From Cancer Guidelines Wiki


Barrett’s Oesophagus is a condition in which the normal squamous mucosa in the distal oesophagus is transformed to a metaplastic columnar mucosa. Barrett’s Oesophagus is important clinically because it is the only known precursor to oesophageal adenocarcinoma (‘OAC’), a cancer which has had the fastest rising incidence in Australia and other industrialised nations during the past three decades. Survival from advanced OAC is very poor, hence the focus on diagnosing and treating people with precancerous and early cancerous lesions. Because patients with Barrett’s Oesophagus have up to 50-fold higher risks of OAC than people without the condition, they are typically placed on surveillance programs requiring regular endoscopies. Despite their greatly increased relative risk of cancer, 95% of people with Barrett’s Oesophagus never develop OAC and 95% of patients diagnosed with OAC have no preceding diagnosis of Barrett’s Oesophagus. Thus, there is clinical uncertainty about the best way to manage this condition, both at the individual level and across the population.

These Guidelines therefore seek to assist Australian doctors and patients by providing up-to-date, evidence-based information about Barrett’s Oesophagus and early oesophageal adenocarcinoma. The development process was extensive, involving a large working group who systematically reviewed the literature to address pertinent clinical questions. Through consensus, a set of recommendations was developed which have been rated according to the underlying quality and applicability of the evidence. The Guidelines are aimed at gastroenterologists, pathologists and physicians, as well as members of teams in multi-disciplinary clinics to which patients with Barrett’s Oesophagus and OAC are referred (including surgeons, radiologists, nurse practitioners etc). As an open resource, we anticipate that the Guidelines will also be relevant and informative to primary care practitioners and their patients who may be diagnosed with this condition.

Information covered by the Guidelines includes:

1. Prevalence, incidence, natural history and risk factors for Barrett’s Oesophagus

2. Endoscopic and histologic definitions of Barrett’s Oesophagus and early oesophageal adenocarcinoma

3. Management of Barrett’s Oesophagus and early oesophageal adenocarcinoma, including modification of lifestyle factors, screening, surveillance, as well as medical, endoscopic and surgical interventions.

Importantly, these Guidelines do not extend to the management of invasive adenocarcinoma of the oesophagus.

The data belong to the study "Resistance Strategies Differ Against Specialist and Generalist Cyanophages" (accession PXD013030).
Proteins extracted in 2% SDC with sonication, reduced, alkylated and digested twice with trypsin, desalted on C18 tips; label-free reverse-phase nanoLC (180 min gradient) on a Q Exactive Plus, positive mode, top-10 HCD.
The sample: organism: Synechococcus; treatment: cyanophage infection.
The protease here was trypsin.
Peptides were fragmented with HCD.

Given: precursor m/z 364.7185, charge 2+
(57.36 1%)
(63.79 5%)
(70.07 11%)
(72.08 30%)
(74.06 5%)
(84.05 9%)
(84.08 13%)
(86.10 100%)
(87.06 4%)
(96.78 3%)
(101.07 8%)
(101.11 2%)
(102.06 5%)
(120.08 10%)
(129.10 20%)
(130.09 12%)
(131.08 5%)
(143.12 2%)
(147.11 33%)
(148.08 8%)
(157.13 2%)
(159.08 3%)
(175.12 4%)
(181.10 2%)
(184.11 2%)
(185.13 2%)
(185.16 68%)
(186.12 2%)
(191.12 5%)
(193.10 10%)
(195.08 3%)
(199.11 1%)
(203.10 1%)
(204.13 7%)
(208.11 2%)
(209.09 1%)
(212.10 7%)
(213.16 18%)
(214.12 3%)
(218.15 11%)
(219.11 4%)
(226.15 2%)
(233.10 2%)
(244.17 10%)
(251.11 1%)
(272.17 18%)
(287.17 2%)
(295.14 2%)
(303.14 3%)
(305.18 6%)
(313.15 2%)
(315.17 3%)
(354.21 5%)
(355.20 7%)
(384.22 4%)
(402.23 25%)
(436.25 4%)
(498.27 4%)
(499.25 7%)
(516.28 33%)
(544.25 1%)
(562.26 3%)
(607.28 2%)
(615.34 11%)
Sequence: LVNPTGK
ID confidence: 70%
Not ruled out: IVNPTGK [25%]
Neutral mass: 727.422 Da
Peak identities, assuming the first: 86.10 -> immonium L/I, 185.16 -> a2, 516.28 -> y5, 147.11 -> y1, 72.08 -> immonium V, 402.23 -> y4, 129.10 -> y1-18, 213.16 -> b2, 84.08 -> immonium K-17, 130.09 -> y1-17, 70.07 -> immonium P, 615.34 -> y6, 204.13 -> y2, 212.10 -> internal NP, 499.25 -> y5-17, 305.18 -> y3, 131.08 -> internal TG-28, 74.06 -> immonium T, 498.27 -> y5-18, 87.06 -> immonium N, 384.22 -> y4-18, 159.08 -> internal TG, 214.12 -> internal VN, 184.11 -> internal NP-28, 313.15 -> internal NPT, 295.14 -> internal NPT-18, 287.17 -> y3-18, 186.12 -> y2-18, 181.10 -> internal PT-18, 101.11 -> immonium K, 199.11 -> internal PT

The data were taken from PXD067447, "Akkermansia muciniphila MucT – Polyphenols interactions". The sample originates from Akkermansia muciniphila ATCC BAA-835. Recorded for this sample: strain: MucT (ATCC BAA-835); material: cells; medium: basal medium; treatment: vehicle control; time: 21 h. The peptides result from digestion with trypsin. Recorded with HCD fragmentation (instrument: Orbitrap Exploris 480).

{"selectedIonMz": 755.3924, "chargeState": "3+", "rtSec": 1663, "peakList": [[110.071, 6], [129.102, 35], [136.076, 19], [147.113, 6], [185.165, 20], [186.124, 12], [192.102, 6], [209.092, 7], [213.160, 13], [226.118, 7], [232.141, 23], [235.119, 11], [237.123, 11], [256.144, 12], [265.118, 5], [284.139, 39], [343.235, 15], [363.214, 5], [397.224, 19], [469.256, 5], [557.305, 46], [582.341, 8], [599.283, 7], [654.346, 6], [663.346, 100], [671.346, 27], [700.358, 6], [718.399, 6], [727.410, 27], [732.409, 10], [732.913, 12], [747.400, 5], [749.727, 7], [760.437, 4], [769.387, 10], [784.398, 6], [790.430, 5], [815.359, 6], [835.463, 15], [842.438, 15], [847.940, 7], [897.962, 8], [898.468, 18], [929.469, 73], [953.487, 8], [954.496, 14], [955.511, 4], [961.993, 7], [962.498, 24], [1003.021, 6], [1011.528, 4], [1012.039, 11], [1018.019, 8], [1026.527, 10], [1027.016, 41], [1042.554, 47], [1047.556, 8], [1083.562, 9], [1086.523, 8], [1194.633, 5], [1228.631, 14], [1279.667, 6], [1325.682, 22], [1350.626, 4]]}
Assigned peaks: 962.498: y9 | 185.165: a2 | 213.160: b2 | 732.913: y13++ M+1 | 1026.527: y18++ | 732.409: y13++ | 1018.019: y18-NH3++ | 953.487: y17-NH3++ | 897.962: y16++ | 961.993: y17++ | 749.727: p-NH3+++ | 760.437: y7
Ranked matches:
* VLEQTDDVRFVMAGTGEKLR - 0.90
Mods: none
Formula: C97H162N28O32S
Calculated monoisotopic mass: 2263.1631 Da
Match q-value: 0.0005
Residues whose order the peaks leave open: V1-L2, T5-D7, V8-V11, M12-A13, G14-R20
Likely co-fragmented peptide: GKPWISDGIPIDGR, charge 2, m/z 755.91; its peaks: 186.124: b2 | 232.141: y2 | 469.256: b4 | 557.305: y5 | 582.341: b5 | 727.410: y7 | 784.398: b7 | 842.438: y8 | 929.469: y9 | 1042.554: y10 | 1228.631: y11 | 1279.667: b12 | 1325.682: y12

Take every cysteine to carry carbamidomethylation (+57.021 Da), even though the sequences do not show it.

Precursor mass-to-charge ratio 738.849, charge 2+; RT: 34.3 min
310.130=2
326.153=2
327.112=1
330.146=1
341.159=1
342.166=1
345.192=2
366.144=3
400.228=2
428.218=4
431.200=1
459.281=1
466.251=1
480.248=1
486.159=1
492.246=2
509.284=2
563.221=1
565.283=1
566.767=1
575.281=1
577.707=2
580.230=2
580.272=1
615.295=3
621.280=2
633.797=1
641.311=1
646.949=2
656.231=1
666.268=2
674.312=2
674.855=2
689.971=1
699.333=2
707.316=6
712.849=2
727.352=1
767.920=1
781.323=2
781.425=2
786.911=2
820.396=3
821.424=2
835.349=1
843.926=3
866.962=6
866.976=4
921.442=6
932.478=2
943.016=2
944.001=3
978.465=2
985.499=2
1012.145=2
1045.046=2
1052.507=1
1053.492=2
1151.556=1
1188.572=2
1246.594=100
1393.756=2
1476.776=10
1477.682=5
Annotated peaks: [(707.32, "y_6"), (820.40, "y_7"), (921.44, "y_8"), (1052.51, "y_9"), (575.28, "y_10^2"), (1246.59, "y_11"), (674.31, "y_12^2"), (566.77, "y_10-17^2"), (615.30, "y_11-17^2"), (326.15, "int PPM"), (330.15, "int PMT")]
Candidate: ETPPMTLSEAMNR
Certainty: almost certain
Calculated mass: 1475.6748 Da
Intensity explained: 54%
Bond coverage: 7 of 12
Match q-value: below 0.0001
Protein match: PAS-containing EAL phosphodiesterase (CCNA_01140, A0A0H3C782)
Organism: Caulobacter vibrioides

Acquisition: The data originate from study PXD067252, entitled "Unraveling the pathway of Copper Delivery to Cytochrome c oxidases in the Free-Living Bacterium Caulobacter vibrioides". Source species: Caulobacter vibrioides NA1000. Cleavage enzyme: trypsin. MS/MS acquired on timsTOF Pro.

Terminology used in the Guidelines

A recurring theme throughout the Guidelines development process has been the importance of using consistent and precise terminology to ensure that recommendations accord with the published evidence. For example, there are several histological classification schemes used internationally for describing neoplastic changes in Barrett’s Oesophagus, including the WHO scheme (‘intraepithelial neoplasia’) and the Vienna Classification (‘dysplasia’). For these Guidelines, we have followed the Vienna Classification. Another example is the use of terms such as ‘screening’ and ‘surveillance’ applied to different types of early detection activities. In line with accepted epidemiologic practice, we have reserved ‘screening’ to describe the process of identifying new cases of disease in an unselected population, whereas ‘surveillance’ describes the systematic follow-up of patients with known disease at periodic intervals as part of an early detection strategy to prevent progression to cancer.

Recently, there have been numerous developments in the field of Barrett’s Oesophagus, including new (lower) estimates of the rate of progression to cancer, new information about factors associated with progression to cancer, new ablation and resection modalities for treating dysplastic lesions, and new cost-effectiveness studies that seek to understand the impact of policy changes at a societal level. All of these have a bearing on clinical practice. That said, much uncertainty remains about key aspects of clinical management for this condition, as high-quality evidence is lacking. For this reason, we have often had to use lower quality evidence when making recommendations; this has been highlighted wherever it has occurred. Further, we have carefully reviewed comparable guidelines from international agencies to calibrate the recommendations in the light of those made elsewhere. The aim of these Guidelines is to ensure the optimal management of patients with Barrett’s Oesophagus so as to prevent (or minimise) the development of cancers among this group, balanced against the potential harms of over-investigating or over-treating those at very low risk of disease progression. While the recommendations contained herein are not prescriptive and should not override good clinical judgement, they do represent consensus views of expert practitioners and accord with international practices. Finally, the field is moving very quickly, with a number of large-scale chemoprevention trials and management trials expected to report findings in the foreseeable future, and so we envisage regular updates to the Guidelines. The Wiki environment provides an excellent platform for doing so.

Congratulations to the large team who worked so hard to bring this long-term project to fruition. Their efforts will, it is hoped, improve the management of Australians with Barrett’s Oesophagus.

Professor David Whiteman

Chair, Barrett's Oesophagus Guidelines Working Party

Head, Cancer Control Group

QIMR Berghofer Medical Research Institute